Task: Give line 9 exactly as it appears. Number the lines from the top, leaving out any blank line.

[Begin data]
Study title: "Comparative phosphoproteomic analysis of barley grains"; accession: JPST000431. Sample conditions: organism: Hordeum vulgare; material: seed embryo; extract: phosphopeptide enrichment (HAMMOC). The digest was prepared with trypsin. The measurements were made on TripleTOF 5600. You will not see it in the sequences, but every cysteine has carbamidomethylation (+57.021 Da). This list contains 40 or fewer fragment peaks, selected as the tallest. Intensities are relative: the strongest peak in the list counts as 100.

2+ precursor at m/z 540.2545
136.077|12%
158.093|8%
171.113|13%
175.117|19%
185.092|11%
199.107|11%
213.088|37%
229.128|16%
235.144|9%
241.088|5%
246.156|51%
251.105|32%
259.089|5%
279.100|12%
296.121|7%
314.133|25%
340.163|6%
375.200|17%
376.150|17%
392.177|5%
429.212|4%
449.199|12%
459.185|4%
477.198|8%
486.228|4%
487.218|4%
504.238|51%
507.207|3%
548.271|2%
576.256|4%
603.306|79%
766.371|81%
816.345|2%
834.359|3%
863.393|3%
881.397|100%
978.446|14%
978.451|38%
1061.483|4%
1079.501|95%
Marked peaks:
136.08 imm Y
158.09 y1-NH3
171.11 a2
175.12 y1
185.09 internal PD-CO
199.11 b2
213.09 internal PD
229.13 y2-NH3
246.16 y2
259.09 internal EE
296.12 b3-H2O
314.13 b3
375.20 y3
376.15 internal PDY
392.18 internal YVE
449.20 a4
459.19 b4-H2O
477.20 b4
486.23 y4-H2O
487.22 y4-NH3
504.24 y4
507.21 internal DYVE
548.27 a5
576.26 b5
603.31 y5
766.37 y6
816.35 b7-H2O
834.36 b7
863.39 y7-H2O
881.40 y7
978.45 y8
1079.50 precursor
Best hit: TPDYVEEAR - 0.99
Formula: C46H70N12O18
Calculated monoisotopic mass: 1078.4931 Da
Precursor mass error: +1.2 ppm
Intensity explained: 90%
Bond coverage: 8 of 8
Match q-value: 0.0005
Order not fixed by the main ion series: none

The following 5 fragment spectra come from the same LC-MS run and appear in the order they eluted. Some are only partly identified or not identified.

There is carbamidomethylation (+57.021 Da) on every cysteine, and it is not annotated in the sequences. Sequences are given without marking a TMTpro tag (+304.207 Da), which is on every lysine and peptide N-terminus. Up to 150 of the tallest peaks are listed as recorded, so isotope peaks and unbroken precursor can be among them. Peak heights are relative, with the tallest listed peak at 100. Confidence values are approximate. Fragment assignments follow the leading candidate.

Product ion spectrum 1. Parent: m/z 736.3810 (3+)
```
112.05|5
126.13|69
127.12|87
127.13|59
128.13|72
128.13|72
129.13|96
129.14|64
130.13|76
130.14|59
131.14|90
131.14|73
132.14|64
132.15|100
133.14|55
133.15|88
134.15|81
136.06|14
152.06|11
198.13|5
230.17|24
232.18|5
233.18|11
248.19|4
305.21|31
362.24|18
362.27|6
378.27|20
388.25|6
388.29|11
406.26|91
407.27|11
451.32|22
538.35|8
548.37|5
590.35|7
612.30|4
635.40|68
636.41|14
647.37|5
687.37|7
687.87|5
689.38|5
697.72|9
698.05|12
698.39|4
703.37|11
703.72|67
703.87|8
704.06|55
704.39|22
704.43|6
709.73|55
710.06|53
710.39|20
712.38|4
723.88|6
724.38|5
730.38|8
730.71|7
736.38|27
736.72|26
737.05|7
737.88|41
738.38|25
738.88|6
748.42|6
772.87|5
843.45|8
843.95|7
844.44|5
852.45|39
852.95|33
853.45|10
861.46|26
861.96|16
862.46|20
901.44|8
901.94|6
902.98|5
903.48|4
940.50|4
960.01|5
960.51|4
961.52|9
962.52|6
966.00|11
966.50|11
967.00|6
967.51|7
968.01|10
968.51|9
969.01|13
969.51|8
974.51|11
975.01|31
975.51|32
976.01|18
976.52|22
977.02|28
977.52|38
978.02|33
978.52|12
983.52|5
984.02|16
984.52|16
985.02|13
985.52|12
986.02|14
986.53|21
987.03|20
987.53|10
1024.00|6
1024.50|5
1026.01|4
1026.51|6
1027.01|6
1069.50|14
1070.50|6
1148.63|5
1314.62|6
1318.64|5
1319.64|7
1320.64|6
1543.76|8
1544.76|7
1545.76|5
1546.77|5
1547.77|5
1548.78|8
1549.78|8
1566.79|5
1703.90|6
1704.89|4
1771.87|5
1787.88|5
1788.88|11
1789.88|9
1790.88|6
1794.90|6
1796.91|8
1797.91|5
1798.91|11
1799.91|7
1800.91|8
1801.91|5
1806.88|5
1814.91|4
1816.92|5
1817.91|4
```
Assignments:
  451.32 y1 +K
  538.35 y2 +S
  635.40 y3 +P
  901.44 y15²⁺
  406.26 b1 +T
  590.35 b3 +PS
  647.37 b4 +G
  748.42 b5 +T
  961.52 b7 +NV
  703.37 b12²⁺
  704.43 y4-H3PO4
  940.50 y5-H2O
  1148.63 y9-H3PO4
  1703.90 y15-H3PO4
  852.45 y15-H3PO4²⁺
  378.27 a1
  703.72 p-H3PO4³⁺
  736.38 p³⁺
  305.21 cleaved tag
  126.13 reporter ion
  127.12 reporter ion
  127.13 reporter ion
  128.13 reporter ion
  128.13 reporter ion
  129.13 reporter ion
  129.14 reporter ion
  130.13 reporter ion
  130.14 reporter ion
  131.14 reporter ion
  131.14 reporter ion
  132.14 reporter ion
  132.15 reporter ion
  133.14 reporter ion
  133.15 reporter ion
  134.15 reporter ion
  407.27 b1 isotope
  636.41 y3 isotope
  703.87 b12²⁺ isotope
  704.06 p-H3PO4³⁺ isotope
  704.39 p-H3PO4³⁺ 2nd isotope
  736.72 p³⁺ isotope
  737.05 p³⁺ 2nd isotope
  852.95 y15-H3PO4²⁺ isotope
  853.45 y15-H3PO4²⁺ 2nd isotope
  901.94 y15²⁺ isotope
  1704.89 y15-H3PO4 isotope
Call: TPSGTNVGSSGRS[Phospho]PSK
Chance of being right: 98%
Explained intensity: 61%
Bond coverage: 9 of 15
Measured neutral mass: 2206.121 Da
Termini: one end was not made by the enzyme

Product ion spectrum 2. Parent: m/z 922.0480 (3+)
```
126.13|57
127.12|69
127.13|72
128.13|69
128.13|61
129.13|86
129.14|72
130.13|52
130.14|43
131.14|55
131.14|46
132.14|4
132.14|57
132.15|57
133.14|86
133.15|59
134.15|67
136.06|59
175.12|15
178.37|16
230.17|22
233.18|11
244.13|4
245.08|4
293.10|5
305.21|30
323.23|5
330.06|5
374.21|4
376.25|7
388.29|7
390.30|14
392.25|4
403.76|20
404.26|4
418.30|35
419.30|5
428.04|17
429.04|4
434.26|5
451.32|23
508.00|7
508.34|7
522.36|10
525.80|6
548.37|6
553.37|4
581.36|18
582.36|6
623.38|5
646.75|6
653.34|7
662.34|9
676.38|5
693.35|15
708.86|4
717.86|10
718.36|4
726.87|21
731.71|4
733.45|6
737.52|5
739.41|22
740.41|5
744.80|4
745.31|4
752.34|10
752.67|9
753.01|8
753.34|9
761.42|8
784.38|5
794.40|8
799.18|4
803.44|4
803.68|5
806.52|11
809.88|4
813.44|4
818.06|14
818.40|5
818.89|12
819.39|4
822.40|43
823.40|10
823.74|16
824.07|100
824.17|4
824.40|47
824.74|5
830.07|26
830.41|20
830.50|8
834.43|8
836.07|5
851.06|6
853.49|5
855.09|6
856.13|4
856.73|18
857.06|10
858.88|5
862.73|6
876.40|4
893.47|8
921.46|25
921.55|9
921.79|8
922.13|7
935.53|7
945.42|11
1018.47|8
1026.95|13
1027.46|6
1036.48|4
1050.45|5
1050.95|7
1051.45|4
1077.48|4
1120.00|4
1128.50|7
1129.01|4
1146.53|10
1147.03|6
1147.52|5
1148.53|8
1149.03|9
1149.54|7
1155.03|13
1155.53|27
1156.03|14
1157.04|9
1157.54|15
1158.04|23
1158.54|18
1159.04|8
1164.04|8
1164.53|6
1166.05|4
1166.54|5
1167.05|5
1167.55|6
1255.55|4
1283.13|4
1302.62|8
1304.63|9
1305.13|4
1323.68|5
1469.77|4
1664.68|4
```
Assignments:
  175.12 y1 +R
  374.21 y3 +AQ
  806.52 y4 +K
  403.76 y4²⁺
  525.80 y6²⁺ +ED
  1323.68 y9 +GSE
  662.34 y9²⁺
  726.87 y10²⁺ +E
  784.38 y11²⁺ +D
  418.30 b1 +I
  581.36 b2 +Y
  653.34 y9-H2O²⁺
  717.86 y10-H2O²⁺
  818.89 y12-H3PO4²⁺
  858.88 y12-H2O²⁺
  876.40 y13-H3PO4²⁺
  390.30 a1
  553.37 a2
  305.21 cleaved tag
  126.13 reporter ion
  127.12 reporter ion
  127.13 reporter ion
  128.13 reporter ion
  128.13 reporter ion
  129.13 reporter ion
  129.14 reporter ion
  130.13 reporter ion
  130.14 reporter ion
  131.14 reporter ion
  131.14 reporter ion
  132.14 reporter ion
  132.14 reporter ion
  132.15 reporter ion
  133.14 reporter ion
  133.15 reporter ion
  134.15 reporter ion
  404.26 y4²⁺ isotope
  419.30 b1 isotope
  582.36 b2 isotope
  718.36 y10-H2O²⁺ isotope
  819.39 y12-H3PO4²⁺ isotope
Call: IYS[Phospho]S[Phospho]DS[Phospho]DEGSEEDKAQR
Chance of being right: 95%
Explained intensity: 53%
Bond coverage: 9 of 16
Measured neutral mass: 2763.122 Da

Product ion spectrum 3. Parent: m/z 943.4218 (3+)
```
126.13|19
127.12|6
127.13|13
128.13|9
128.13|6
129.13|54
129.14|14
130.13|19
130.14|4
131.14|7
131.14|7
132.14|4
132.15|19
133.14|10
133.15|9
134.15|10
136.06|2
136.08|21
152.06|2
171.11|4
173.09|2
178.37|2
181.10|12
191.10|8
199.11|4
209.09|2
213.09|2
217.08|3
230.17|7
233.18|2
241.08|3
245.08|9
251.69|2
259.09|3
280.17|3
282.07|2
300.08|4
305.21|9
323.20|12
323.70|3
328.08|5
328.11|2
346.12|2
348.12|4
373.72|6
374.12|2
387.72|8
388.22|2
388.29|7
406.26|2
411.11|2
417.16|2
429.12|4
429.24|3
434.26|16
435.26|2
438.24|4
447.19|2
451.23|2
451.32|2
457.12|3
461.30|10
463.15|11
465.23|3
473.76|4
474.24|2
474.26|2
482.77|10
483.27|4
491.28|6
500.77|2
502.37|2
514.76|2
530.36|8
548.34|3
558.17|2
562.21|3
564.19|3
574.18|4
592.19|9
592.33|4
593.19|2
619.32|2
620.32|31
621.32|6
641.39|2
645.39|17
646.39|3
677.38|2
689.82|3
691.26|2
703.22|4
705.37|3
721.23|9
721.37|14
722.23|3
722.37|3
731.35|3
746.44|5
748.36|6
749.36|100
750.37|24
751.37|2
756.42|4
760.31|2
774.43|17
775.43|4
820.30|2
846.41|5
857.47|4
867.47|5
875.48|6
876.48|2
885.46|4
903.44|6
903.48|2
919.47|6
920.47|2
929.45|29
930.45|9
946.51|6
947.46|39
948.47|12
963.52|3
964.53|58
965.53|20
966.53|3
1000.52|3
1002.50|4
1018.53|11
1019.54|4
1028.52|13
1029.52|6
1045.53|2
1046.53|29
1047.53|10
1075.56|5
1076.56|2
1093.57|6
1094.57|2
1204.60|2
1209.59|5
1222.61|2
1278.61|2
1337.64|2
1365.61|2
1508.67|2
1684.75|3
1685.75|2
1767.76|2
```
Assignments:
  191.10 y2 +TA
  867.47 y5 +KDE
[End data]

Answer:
213.088|37%